Color Blindness Treatment in Alpharetta, GA
The majority of us perceive the world around us in color. For some, however, the ability to see colors in a normal way may be inhibited or prevented entirely, causing difficulty or a complete inability to distinguish between colors. These instances we refer to as color vision deficiency, or colloquially, color blindness. Patients with color blindness will typically present with one of the two color blindness symptoms:
- You have difficulty seeing colors and the brightness of colors in a usual way
- You have an inability to distinguish between shades of the same or similar colors, particularly red and green, or blue and yellow
In rare, severe color blindness instances, patients will not be able to see color at all, experiencing the world around them in black, white and gray. It is important to discuss color blindness with a healthcare provider, who can identify whether your color blindness is genetic or caused by an underlying health concern that warrants addressing. To schedule a consultation with a healthcare provider in Alpharetta that specializes in color blindness treatment, call (470) 220-4017 or contact Dr. Anand Shah online.
Color Blindness Causes
Our ability to see takes place as light enters the cornea and the lens focuses it onto the retina, the thin layer of tissue at the back of the eye that contains millions of light-sensitive stems called photoreceptors. Shaped like rods and cones, these differing photoreceptors contain photopigment molecules which chemically change as they absorb light, triggering electrical signals that are passed from the retina to the visual components of the brain. The cones contain one of three photopigments which make them sensitive to long (red), medium (green), or short (blue) wavelengths of light. The presence of these three types of photopigments, each sensitive to a different part of the visual spectrum, facilitates our rich color vision. Then what causes color blindness? Commonly, color blindness is inherited, while in some cases acquired color blindness may occur as the result of a health condition, such as age-related macular degeneration (AMD), optic neuritis, sarcoidosis, glaucoma, diabetic retinopathy or cataracts.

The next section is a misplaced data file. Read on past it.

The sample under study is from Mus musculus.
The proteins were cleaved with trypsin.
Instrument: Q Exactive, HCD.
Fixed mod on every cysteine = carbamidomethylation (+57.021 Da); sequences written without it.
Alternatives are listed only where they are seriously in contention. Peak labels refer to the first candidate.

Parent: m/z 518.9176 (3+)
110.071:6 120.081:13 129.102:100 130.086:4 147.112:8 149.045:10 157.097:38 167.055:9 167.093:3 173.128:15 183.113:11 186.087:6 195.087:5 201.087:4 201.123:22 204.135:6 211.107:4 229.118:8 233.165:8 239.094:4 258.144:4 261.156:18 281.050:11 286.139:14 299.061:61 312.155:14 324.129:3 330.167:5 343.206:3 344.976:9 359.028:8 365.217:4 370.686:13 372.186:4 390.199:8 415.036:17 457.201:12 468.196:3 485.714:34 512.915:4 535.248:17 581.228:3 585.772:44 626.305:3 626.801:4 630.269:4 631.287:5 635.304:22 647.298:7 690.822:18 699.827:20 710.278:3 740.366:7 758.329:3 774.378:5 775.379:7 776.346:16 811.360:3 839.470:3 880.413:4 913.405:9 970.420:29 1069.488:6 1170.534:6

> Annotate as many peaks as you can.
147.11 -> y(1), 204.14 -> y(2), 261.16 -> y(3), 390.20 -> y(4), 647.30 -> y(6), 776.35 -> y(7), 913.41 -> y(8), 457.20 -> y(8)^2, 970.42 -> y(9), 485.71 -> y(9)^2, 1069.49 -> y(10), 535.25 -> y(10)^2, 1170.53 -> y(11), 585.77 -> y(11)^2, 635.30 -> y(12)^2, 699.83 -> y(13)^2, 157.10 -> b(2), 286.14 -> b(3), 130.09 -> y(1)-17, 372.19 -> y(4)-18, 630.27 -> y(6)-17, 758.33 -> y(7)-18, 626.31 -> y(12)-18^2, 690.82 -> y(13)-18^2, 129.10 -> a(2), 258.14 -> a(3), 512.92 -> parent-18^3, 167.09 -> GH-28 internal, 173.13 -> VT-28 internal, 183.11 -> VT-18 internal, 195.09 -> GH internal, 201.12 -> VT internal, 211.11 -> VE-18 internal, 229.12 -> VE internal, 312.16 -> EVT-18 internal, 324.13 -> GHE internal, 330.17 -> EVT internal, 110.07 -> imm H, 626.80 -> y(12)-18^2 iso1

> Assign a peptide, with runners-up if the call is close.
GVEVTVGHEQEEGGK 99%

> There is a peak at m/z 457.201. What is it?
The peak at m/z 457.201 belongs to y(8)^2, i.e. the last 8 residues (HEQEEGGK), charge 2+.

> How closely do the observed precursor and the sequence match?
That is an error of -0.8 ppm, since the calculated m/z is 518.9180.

In most cases, however, color blindness is genetic and results from defects in the genes that contain instructions for making the photopigments found in cones. Some of these defects lead to a complete loss of a photopigment (known as complete color blindness), preventing you from being able to see any color whatsoever, while other defects may cause you to be more sensitive to some colors than others (hence causing partial color blindness). There are, thus, varying extents of color blindness.
Types of Color Blindness
There are different kinds of color blindness. You may have red-green, blue-yellow or complete color blindness. These broad categories are broken down more specifically into different subsets of color blindness.
Red-Green Color Blindness
- Protanomaly: Affecting males, protanomaly is a mild form of color blindness causing the red cone photopigment to be abnormal, resulting in red, orange and yellow to appear greener and other colors to appear less bright.